1/8 teaspoon of salt
1 cup milk
Frango® Mint Chocolates (about 3 ounces) finely chopped
1 egg, room temperature
1 cup heavy whipping cream
½ teaspoon of pure vanilla extract

Position a rack in the center of the oven and preheat to 350 degrees F. Butter a 9-inch pie pan. Combine the cracker crumbs, butter and sugar in a food processor and process until well blended. Transfer to the prepared pie pan and press the mixture evenly and firmly to the bottom and side of the pan. Bake for about 8 minutes, until the crust is beginning to brown. Transfer to a wire rack and allow it to cool completely in the pan.

In a heavy-bottomed saucepan, combine the sugar, cornstarch and salt. Add ¼ cup of the milk and whisk until the cornstarch is dissolved. Add the chocolates and the remaining milk and place over medium-low heat. Cook, stirring constantly, for about 4 minutes, until the mixture comes to a boil. Remove the pan from the heat.

In a small bowl, whisk the egg until lightly beaten. Gradually add about ¼ cup of the hot chocolate mixture to the egg, whisking constantly until blended. Whisk the chocolate and egg mixture into the saucepan and place over low heat. Cook, stirring constantly, for about 1 minute, until slightly thickened. Do not let the mixture come near a boil or the eggs will scramble. Transfer the custard to a bowl and allow it to cool completely, stirring occasionally. Stir in the cream and vanilla. Refrigerate for about 2 hours, until well chilled.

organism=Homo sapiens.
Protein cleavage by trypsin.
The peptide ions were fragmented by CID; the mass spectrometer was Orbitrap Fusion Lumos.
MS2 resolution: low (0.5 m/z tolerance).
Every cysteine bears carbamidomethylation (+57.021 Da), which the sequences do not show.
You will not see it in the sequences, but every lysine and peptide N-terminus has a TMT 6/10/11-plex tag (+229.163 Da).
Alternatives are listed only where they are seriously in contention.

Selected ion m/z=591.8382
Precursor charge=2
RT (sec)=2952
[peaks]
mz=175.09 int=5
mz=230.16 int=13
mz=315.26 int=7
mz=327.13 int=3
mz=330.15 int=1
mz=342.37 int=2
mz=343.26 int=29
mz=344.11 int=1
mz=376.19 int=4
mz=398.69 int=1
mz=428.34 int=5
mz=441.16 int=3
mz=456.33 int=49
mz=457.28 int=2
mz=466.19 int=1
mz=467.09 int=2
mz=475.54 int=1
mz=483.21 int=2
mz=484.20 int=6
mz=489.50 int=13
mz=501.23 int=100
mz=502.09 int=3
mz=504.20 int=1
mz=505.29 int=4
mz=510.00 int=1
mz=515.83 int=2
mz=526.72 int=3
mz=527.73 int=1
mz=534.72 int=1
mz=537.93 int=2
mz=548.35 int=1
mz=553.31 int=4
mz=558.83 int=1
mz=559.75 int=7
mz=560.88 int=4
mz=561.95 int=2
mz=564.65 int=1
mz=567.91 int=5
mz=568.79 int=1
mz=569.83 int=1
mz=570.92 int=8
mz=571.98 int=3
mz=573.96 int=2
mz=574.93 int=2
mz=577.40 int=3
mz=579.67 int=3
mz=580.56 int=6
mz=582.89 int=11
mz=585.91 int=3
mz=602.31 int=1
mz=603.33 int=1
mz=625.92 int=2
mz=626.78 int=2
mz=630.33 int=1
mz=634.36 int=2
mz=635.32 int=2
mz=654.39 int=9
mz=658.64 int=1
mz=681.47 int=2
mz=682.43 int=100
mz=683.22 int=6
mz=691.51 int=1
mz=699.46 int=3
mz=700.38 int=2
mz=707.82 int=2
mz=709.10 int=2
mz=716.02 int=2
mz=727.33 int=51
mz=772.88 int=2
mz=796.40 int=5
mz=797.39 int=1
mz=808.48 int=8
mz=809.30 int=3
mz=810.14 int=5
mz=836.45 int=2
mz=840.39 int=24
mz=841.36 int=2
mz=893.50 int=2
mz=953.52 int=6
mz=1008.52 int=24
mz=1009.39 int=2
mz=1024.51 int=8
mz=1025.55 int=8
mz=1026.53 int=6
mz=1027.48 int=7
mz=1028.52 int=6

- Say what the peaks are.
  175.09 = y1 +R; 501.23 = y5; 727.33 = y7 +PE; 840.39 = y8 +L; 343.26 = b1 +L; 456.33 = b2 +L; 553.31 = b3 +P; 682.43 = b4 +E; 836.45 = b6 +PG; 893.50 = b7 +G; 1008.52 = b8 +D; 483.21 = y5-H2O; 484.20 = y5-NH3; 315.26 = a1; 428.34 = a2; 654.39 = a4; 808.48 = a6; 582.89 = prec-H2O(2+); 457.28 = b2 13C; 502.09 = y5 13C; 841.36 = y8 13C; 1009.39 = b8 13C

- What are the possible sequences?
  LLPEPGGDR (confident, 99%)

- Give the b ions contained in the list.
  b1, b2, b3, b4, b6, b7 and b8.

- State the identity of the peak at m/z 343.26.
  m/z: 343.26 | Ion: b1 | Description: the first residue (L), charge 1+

Freeze the custard in an ice cream maker according to the manufacturer’s instruction, until frozen but soft and spreadable. Transfer the ice cream to the crust and smooth the top with a spatula. Cover tightly with plastic wrap and freeze for at least 4 hours or overnight, until firm.

Sprinkle the top of the pie with the praline, pressing it in gently to adhere.

Pumpkin Pie

Since its debut in the mid-1600s, pumpkin has become the second most popular pie filling in America (after apple), owing to its place on the Thanksgiving table. Illinois is the largest pumpkin producer—and processor.